LL.B London (1981); LL.B. University of Natal (1986); LL.M. University of Michigan (1988).He is a member of the South African Human Rights Commission and has participated in a number of cases before the Constitutional Court of South Africa as a practicing attorney. In 1995-96 he was Technical Advisor to the KwaZulu-Natal Provincial Legislature=s Constitutional Drafting Committee, and he has been a Mediator for the Independent Mediation Service of South Africa since 1991. He has been a Fulbright Scholar at the University of Michigan Law School. His publications include An Analysis of the Federal Features of the Interim Constitution, 3 REVIEW OF CONSTITUTIONAL STUDIES (UNIVERSITY OF ALBERTA) 76 (1996) and Administrative Law and Democracy in South Africa, OBITER (1993); he is Editor of THE HUMAN RIGHTS AND CONSTITUTIONAL LAW JOURNAL OF SOUTHERN AFRICA (Issue Three 1996).
Lani Guinier, Professor of Law
University of Pennsylvania
B.A. Radcliffe College (1971); J.D. Yale Law School (1974).She was a civil rights lawyer for more than ten years with the NAACP Legal Defense and Educational Fund, Inc. and the U.S. Department of Justice. She has received the 1995 Margaret Brent Women Lawyers of Achievement Award from the ABA Commission on Women in the Profession, the 1995 Champion of Democracy Award from the National Women's Political Caucus, and the 1994 Rosa Parks Award from the American Association of Affirmative Action. Her publications include The Future of Affirmative Action: Reclaiming the Innovative Ideal, 84 CAL. L. REV. 953 (1996) (with Susan Sturm), THE TYRANNY OF THE MAJORITY: FUNDAMENTAL FAIRNESS IN REPRESENTATIVE DEMOCRACY (1994), and BECOMING GENTLEMEN: WOMEN, LAW SCHOOLS AND INSTITUTIONAL CHANGE (1997) (with others).
Cheryl I. Harris, Associate Professor of Law
Chicago-Kent College of Law
B.A. Wellesley College (1973); J.D. Northwestern University (1978).During the 1995-96 and 1996-97 academic years, she was a Visiting Professor at UCLA School of Law teaching courses in Constitutional Law, Civil Rights, and other courses relating to race and the law. She played an important role in establishing the dialogue between U.S. law professors and lawyers and the ANC's Department of Legal and Constitutional Affairs and other crucial actors on South Africa's new Constitution. She was part of a 1991 Conference at the University of the Western Cape on Constitution Making and also assisted in organizing and participated in subsequent conferences and fora on these issues. She has lectured at a number of leading institutions and has participated in numerous conferences and workshops on contemporary issues and developments particularly relating to race. Her publications include Finding Sojourner's Truth: Race, Gender and the Institution of Slavery, 18 CARDOZO L.J. 1901 (1996), Whiteness as Property, 106 HARV. L. REV. 1707 (1993) (reprinted in CRITICAL RACE THEORY; KEY WRITINGS THAT FORMED A MOVEMENT ed. K. Crenshaw et al.) (1996), and Law Professors of Color and the Academy: Of Poets and Kings, 68 CHICAGO-KENT L. REV. 331 (1992) (reprinted in CRITICAL RACE FEMINISM, A. Wing ed.) (1997).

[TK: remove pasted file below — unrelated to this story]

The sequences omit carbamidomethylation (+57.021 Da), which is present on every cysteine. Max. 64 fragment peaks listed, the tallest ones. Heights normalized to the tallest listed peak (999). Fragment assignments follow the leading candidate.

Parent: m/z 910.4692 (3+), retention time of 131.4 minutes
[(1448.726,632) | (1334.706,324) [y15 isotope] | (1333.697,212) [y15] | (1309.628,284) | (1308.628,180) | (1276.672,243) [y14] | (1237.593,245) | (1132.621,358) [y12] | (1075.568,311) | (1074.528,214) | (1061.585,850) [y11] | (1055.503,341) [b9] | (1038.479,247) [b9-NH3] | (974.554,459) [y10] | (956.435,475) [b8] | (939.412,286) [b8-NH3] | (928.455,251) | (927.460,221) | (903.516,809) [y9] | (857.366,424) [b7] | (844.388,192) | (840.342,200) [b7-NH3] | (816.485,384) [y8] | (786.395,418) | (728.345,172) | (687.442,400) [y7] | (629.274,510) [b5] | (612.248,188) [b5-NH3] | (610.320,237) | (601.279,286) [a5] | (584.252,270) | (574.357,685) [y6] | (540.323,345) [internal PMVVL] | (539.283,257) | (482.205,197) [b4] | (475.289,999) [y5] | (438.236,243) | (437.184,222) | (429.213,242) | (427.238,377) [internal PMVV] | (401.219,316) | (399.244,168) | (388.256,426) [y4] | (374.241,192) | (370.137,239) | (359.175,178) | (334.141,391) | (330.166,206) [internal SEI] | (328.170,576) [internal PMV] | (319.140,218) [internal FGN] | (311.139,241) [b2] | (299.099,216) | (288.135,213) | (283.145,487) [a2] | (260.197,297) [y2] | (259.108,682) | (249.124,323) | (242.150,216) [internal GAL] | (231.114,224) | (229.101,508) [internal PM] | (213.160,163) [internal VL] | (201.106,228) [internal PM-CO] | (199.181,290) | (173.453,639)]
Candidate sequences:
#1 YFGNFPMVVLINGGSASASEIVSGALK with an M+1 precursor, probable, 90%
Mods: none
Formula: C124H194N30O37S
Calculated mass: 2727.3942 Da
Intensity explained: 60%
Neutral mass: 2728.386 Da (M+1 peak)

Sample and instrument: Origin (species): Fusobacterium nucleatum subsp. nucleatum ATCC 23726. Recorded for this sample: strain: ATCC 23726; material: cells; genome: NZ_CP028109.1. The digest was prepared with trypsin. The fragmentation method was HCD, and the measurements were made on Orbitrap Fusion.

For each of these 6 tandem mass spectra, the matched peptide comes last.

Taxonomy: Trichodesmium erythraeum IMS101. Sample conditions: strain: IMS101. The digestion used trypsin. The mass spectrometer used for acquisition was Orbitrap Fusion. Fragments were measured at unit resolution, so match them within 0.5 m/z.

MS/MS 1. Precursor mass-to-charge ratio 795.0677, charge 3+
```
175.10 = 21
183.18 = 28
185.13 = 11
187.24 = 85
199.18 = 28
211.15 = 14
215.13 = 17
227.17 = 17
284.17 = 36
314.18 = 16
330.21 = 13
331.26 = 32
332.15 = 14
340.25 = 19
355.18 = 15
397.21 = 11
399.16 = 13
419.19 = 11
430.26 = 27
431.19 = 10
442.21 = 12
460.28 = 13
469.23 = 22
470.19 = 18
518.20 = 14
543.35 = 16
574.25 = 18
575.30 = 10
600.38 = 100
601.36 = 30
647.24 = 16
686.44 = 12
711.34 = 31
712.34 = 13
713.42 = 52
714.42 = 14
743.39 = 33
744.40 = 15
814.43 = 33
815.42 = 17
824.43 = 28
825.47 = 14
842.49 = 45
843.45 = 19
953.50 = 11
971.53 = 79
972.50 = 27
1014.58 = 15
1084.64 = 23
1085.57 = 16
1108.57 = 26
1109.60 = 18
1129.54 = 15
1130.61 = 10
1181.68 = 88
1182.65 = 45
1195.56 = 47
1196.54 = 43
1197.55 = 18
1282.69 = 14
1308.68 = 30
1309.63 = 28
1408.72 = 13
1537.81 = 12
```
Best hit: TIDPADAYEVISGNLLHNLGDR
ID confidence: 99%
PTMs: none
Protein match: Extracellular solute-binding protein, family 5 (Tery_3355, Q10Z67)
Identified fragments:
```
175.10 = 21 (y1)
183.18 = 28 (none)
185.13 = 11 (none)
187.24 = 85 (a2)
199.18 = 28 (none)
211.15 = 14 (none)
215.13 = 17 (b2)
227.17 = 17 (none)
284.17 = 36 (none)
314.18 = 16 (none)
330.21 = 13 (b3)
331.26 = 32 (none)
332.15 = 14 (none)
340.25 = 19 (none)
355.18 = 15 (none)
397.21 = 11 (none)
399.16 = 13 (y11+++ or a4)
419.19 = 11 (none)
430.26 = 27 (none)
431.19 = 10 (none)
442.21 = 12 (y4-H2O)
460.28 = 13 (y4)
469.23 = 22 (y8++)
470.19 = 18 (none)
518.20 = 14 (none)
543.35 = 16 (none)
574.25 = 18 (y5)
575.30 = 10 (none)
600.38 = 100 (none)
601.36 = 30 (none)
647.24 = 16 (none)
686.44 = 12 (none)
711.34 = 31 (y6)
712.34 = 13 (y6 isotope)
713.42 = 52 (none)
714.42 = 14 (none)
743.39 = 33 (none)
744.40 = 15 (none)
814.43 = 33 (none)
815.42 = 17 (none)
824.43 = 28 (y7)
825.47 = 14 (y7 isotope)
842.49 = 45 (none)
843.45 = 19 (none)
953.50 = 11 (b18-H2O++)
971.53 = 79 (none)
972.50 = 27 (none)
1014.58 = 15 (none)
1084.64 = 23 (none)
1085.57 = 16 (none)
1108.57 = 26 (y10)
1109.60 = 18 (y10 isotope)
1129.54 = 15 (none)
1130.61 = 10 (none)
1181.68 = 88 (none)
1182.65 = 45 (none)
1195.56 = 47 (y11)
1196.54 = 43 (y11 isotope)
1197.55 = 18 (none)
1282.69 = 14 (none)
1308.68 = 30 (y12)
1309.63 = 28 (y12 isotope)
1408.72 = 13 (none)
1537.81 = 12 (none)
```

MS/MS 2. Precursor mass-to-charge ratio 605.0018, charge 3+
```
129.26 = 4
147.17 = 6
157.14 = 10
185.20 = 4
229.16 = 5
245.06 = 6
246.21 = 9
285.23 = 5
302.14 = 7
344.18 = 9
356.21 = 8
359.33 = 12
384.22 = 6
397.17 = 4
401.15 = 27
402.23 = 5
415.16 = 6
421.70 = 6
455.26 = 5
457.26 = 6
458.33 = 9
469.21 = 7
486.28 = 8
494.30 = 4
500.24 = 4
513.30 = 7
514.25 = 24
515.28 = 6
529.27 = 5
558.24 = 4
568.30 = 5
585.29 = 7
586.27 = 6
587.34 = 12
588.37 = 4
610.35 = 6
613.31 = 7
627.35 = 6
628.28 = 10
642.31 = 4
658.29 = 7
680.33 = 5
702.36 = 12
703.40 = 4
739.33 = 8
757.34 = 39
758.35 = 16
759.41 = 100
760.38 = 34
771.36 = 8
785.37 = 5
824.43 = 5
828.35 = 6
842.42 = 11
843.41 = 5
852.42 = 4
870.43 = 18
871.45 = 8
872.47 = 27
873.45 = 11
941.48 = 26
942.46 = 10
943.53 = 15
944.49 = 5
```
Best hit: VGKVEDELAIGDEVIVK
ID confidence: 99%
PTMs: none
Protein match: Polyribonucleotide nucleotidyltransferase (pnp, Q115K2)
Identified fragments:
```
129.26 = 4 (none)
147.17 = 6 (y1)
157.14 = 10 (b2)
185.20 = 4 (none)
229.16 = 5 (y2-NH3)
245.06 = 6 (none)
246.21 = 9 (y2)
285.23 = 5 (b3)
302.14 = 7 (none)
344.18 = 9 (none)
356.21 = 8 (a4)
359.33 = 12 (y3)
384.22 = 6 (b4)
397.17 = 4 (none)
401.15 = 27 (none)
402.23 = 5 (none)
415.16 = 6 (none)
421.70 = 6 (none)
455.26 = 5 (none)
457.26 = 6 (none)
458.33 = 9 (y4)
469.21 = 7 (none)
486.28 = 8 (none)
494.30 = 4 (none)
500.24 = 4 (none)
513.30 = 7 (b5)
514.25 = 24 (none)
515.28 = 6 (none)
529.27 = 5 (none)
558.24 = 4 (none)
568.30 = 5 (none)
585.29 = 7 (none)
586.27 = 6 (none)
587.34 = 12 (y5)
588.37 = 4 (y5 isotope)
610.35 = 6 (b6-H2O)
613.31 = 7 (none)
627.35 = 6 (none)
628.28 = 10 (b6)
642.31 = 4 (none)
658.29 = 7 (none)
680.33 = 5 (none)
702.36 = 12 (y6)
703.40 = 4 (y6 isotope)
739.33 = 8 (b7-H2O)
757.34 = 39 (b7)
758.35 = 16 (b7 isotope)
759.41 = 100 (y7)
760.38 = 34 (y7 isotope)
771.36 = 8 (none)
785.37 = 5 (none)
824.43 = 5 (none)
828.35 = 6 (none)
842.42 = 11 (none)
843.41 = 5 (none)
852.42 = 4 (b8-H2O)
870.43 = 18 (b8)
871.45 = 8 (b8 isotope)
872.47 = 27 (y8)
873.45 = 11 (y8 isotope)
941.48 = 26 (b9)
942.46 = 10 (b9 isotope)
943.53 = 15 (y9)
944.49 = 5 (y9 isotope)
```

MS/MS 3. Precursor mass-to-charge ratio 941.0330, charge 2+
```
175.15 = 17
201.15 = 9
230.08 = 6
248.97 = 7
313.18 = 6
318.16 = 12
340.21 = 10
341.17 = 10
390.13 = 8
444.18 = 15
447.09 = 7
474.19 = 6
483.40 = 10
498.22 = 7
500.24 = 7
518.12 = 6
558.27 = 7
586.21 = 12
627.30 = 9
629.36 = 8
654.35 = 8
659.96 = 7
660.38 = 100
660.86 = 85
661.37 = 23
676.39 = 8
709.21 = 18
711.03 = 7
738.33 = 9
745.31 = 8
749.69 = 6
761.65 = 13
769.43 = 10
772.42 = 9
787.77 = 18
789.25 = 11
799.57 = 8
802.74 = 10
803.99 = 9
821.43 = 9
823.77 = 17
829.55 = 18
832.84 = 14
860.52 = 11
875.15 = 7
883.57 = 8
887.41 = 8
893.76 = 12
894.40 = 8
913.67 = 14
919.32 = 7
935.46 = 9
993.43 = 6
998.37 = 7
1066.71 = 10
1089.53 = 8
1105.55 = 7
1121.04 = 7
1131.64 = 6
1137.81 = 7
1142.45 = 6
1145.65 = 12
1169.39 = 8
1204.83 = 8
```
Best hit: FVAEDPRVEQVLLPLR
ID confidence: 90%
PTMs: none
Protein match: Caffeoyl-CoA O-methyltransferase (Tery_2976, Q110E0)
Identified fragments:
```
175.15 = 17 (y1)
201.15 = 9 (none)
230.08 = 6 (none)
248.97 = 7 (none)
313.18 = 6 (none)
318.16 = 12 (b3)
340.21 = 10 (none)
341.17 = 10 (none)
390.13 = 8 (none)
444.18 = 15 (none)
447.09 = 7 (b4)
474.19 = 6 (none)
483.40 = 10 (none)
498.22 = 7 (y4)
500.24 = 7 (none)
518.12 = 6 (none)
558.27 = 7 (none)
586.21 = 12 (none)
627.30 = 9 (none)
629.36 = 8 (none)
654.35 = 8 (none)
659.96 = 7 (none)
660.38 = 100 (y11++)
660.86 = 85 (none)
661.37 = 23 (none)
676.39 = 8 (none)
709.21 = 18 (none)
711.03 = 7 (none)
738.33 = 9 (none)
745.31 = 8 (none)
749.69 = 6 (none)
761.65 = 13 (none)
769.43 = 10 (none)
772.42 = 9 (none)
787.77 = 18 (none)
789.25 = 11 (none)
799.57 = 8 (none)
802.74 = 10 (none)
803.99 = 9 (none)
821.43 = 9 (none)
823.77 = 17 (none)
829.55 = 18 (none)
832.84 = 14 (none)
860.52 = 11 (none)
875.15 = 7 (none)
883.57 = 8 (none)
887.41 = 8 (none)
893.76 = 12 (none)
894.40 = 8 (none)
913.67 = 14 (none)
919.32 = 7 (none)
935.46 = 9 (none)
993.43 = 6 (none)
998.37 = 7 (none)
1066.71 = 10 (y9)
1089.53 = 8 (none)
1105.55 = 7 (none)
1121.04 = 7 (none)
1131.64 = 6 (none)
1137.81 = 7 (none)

Pauline Kim, Associate Professor of Law
B.A. Harvard University (1984); J.D. Harvard Law School (1988).She was formerly a staff attorney at the Legal Aid Society of San Francisco where she litigated employment discrimination cases. Her research concentrates on the legal regulation of the workplace, and includes empirical study of the influence of legal rules in the employment context. Her publications include Bargaining with Imperfect Information: A Study of Worker Perceptions of Legal Protections in an At-Will World, forthcoming in CORNELL L. REV., Volume 83, Issue 1 (1997), and Privacy Rights, Public Policy and the Employment Relationship, 57 OHIO ST. L.J. 671 (1996).
Jack Knight, Associate Professor of Political Science
B.A. University of North Carolina at Chapel Hill (1974); J.D. University of North Carolina at Chapel Hill (1977); M.A. University of Chicago (1980); Ph.D. University of Chicago (1984).He is a political and social theorist who is currently working on projects related to (1) the role of social norms in culturally-diverse societies, (2) the pragmatic bases of democratic legitimacy and (3) the institutionalization of the rule of law. His publications include INSTITUTIONS AND SOCIAL CONFLICT (1992), EXPLAINING SOCIAL INSTITUTIONS (1995) and THE CHOICES JUSTICES MAKE (1997).
Linda Hamilton Krieger, Acting Professor of Law
University of California School of Law (Boalt Hall)
B.A. Stanford University (1975); J.D. New York University (1978).She taught previously at Stanford Law School and was a research fellow at the Stanford Center on Conflict and Negotiation. She served as a trial attorney for the US Equal Employment Opportunity Commission and was a staff attorney at the Employment Law Center of the San Francisco Legal Aid Society. Her publications include The Content of Our Categories: A Cognitive Bias Approach to Discrimination and Equal Employment Opportunity, 47 STAN. L. REV. 1161 (1995), Symposium on the Twenty-First Century Lawyer: On Teaching Professional Judgment, 69 WASH. L. REV. 527 (1994) (with Paul Brest), and The Miller-Wohl Controversy: Equal Treatment, Positive Action, and the Meaning of Women=s Equality, in FEMINIST LEGAL THEORY: FOUNDATIONS (ed. D. Kelly Weisberg) (1993).
Timothy J. Lensmire, Associate Professor of Education
B.S. University of Wisconsin at Stevens Point (1983); Ph.D. Michigan State University (1991).His research and writing focuses on the development of student voice through writing, and teaching in a pluralistic world. His publications include WHEN CHILDREN WRITE: CRITICAL RE-VISIONS OF THE WRITING WORKSHOP (1994), Writing Workshop as Carnival: Reflections on an Alternative Learning Environment, 64 HARV. EDUC. REV. 371 (1994), and Appropriating Others= Words, 23 LANGUAGE IN SOC. 411 (1994) (with D. Beals).